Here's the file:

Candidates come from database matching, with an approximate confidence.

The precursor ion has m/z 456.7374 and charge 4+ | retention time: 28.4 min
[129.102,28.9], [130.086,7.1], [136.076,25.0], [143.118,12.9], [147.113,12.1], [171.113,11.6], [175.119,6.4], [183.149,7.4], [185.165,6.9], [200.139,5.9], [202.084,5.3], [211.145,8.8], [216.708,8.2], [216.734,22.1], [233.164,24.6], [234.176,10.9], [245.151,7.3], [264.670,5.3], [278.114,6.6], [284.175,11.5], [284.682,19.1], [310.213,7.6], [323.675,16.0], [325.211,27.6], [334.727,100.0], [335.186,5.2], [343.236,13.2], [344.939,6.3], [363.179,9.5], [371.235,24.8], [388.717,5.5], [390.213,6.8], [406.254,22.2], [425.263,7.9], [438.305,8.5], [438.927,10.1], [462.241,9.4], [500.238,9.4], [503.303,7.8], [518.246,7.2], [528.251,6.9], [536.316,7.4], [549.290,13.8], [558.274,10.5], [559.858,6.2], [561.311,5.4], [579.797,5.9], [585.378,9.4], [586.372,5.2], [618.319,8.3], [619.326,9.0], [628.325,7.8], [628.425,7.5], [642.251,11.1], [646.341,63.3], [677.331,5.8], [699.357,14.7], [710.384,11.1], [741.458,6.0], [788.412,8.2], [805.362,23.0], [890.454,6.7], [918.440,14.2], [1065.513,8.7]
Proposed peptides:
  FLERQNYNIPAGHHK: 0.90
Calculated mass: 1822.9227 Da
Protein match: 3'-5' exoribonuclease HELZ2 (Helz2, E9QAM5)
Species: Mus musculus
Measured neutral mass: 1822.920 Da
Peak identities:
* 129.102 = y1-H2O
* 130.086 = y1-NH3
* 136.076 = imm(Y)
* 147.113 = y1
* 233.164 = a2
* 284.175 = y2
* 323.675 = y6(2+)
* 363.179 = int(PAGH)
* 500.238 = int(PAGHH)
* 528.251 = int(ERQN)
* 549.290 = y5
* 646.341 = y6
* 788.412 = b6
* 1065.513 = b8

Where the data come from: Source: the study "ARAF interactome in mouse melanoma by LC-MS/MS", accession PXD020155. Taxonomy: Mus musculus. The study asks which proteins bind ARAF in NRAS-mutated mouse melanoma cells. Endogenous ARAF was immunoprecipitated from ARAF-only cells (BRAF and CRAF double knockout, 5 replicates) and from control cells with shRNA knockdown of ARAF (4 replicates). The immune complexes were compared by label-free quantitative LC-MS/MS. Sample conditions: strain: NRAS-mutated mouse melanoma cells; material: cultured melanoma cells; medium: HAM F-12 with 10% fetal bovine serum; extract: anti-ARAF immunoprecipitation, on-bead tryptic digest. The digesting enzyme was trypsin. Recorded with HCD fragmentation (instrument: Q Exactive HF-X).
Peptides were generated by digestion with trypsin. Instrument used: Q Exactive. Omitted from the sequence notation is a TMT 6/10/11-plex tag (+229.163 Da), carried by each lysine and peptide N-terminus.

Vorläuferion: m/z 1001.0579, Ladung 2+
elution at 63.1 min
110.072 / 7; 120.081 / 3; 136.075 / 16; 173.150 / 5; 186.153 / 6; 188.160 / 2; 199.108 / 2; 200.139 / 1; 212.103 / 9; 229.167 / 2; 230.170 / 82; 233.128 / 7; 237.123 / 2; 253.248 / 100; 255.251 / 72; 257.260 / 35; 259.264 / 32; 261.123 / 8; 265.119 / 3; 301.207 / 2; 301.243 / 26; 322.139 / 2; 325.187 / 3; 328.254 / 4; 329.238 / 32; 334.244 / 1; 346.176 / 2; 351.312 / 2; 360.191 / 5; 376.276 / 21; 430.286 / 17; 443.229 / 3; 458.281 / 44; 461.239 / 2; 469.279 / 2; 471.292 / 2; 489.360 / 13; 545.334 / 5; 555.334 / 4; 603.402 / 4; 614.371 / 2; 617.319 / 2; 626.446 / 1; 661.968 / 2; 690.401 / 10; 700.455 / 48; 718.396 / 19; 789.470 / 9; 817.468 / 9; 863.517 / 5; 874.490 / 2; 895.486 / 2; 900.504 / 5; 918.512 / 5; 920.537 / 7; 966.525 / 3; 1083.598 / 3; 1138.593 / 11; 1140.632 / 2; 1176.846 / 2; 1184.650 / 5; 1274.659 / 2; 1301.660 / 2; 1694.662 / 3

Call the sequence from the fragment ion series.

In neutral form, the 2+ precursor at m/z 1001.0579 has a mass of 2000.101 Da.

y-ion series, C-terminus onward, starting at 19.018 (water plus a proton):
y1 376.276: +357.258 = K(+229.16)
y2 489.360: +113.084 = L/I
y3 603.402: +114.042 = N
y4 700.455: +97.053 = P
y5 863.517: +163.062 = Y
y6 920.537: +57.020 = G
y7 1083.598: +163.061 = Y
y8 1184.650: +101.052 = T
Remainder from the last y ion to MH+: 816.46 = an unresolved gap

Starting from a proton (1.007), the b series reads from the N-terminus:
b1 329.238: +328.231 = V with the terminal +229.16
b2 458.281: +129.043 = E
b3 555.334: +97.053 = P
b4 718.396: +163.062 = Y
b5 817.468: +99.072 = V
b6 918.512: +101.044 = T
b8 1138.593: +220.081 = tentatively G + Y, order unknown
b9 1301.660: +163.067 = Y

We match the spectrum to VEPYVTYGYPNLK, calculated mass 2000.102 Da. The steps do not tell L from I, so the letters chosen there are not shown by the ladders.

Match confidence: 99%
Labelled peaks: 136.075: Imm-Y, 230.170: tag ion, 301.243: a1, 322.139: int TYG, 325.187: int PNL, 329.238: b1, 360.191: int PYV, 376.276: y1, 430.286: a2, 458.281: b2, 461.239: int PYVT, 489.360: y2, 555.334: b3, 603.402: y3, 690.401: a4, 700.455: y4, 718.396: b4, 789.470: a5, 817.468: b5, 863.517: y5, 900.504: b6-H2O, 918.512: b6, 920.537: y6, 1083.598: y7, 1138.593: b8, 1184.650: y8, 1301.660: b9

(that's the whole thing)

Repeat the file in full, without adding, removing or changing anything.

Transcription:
Candidates come from database matching, with an approximate confidence.

The precursor ion has m/z 456.7374 and charge 4+ | retention time: 28.4 min
[129.102,28.9], [130.086,7.1], [136.076,25.0], [143.118,12.9], [147.113,12.1], [171.113,11.6], [175.119,6.4], [183.149,7.4], [185.165,6.9], [200.139,5.9], [202.084,5.3], [211.145,8.8], [216.708,8.2], [216.734,22.1], [233.164,24.6], [234.176,10.9], [245.151,7.3], [264.670,5.3], [278.114,6.6], [284.175,11.5], [284.682,19.1], [310.213,7.6], [323.675,16.0], [325.211,27.6], [334.727,100.0], [335.186,5.2], [343.236,13.2], [344.939,6.3], [363.179,9.5], [371.235,24.8], [388.717,5.5], [390.213,6.8], [406.254,22.2], [425.263,7.9], [438.305,8.5], [438.927,10.1], [462.241,9.4], [500.238,9.4], [503.303,7.8], [518.246,7.2], [528.251,6.9], [536.316,7.4], [549.290,13.8], [558.274,10.5], [559.858,6.2], [561.311,5.4], [579.797,5.9], [585.378,9.4], [586.372,5.2], [618.319,8.3], [619.326,9.0], [628.325,7.8], [628.425,7.5], [642.251,11.1], [646.341,63.3], [677.331,5.8], [699.357,14.7], [710.384,11.1], [741.458,6.0], [788.412,8.2], [805.362,23.0], [890.454,6.7], [918.440,14.2], [1065.513,8.7]
Proposed peptides:
  FLERQNYNIPAGHHK: 0.90
Calculated mass: 1822.9227 Da
Protein match: 3'-5' exoribonuclease HELZ2 (Helz2, E9QAM5)
Species: Mus musculus
Measured neutral mass: 1822.920 Da
Peak identities:
* 129.102 = y1-H2O
* 130.086 = y1-NH3
* 136.076 = imm(Y)
* 147.113 = y1
* 233.164 = a2
* 284.175 = y2
* 323.675 = y6(2+)
* 363.179 = int(PAGH)
* 500.238 = int(PAGHH)
* 528.251 = int(ERQN)
* 549.290 = y5
* 646.341 = y6
* 788.412 = b6
* 1065.513 = b8

Where the data come from: Source: the study "ARAF interactome in mouse melanoma by LC-MS/MS", accession PXD020155. Taxonomy: Mus musculus. The study asks which proteins bind ARAF in NRAS-mutated mouse melanoma cells. Endogenous ARAF was immunoprecipitated from ARAF-only cells (BRAF and CRAF double knockout, 5 replicates) and from control cells with shRNA knockdown of ARAF (4 replicates). The immune complexes were compared by label-free quantitative LC-MS/MS. Sample conditions: strain: NRAS-mutated mouse melanoma cells; material: cultured melanoma cells; medium: HAM F-12 with 10% fetal bovine serum; extract: anti-ARAF immunoprecipitation, on-bead tryptic digest. The digesting enzyme was trypsin. Recorded with HCD fragmentation (instrument: Q Exactive HF-X).
Peptides were generated by digestion with trypsin. Instrument used: Q Exactive. Omitted from the sequence notation is a TMT 6/10/11-plex tag (+229.163 Da), carried by each lysine and peptide N-terminus.

Vorläuferion: m/z 1001.0579, Ladung 2+
elution at 63.1 min
110.072 / 7; 120.081 / 3; 136.075 / 16; 173.150 / 5; 186.153 / 6; 188.160 / 2; 199.108 / 2; 200.139 / 1; 212.103 / 9; 229.167 / 2; 230.170 / 82; 233.128 / 7; 237.123 / 2; 253.248 / 100; 255.251 / 72; 257.260 / 35; 259.264 / 32; 261.123 / 8; 265.119 / 3; 301.207 / 2; 301.243 / 26; 322.139 / 2; 325.187 / 3; 328.254 / 4; 329.238 / 32; 334.244 / 1; 346.176 / 2; 351.312 / 2; 360.191 / 5; 376.276 / 21; 430.286 / 17; 443.229 / 3; 458.281 / 44; 461.239 / 2; 469.279 / 2; 471.292 / 2; 489.360 / 13; 545.334 / 5; 555.334 / 4; 603.402 / 4; 614.371 / 2; 617.319 / 2; 626.446 / 1; 661.968 / 2; 690.401 / 10; 700.455 / 48; 718.396 / 19; 789.470 / 9; 817.468 / 9; 863.517 / 5; 874.490 / 2; 895.486 / 2; 900.504 / 5; 918.512 / 5; 920.537 / 7; 966.525 / 3; 1083.598 / 3; 1138.593 / 11; 1140.632 / 2; 1176.846 / 2; 1184.650 / 5; 1274.659 / 2; 1301.660 / 2; 1694.662 / 3

Call the sequence from the fragment ion series.

In neutral form, the 2+ precursor at m/z 1001.0579 has a mass of 2000.101 Da.

y-ion series, C-terminus onward, starting at 19.018 (water plus a proton):
y1 376.276: +357.258 = K(+229.16)
y2 489.360: +113.084 = L/I
y3 603.402: +114.042 = N
y4 700.455: +97.053 = P
y5 863.517: +163.062 = Y
y6 920.537: +57.020 = G
y7 1083.598: +163.061 = Y
y8 1184.650: +101.052 = T
Remainder from the last y ion to MH+: 816.46 = an unresolved gap

Starting from a proton (1.007), the b series reads from the N-terminus:
b1 329.238: +328.231 = V with the terminal +229.16
b2 458.281: +129.043 = E
b3 555.334: +97.053 = P
b4 718.396: +163.062 = Y
b5 817.468: +99.072 = V
b6 918.512: +101.044 = T
b8 1138.593: +220.081 = tentatively G + Y, order unknown
b9 1301.660: +163.067 = Y

We match the spectrum to VEPYVTYGYPNLK, calculated mass 2000.102 Da. The steps do not tell L from I, so the letters chosen there are not shown by the ladders.

Match confidence: 99%
Labelled peaks: 136.075: Imm-Y, 230.170: tag ion, 301.243: a1, 322.139: int TYG, 325.187: int PNL, 329.238: b1, 360.191: int PYV, 376.276: y1, 430.286: a2, 458.281: b2, 461.239: int PYVT, 489.360: y2, 555.334: b3, 603.402: y3, 690.401: a4, 700.455: y4, 718.396: b4, 789.470: a5, 817.468: b5, 863.517: y5, 900.504: b6-H2O, 918.512: b6, 920.537: y6, 1083.598: y7, 1138.593: b8, 1184.650: y8, 1301.660: b9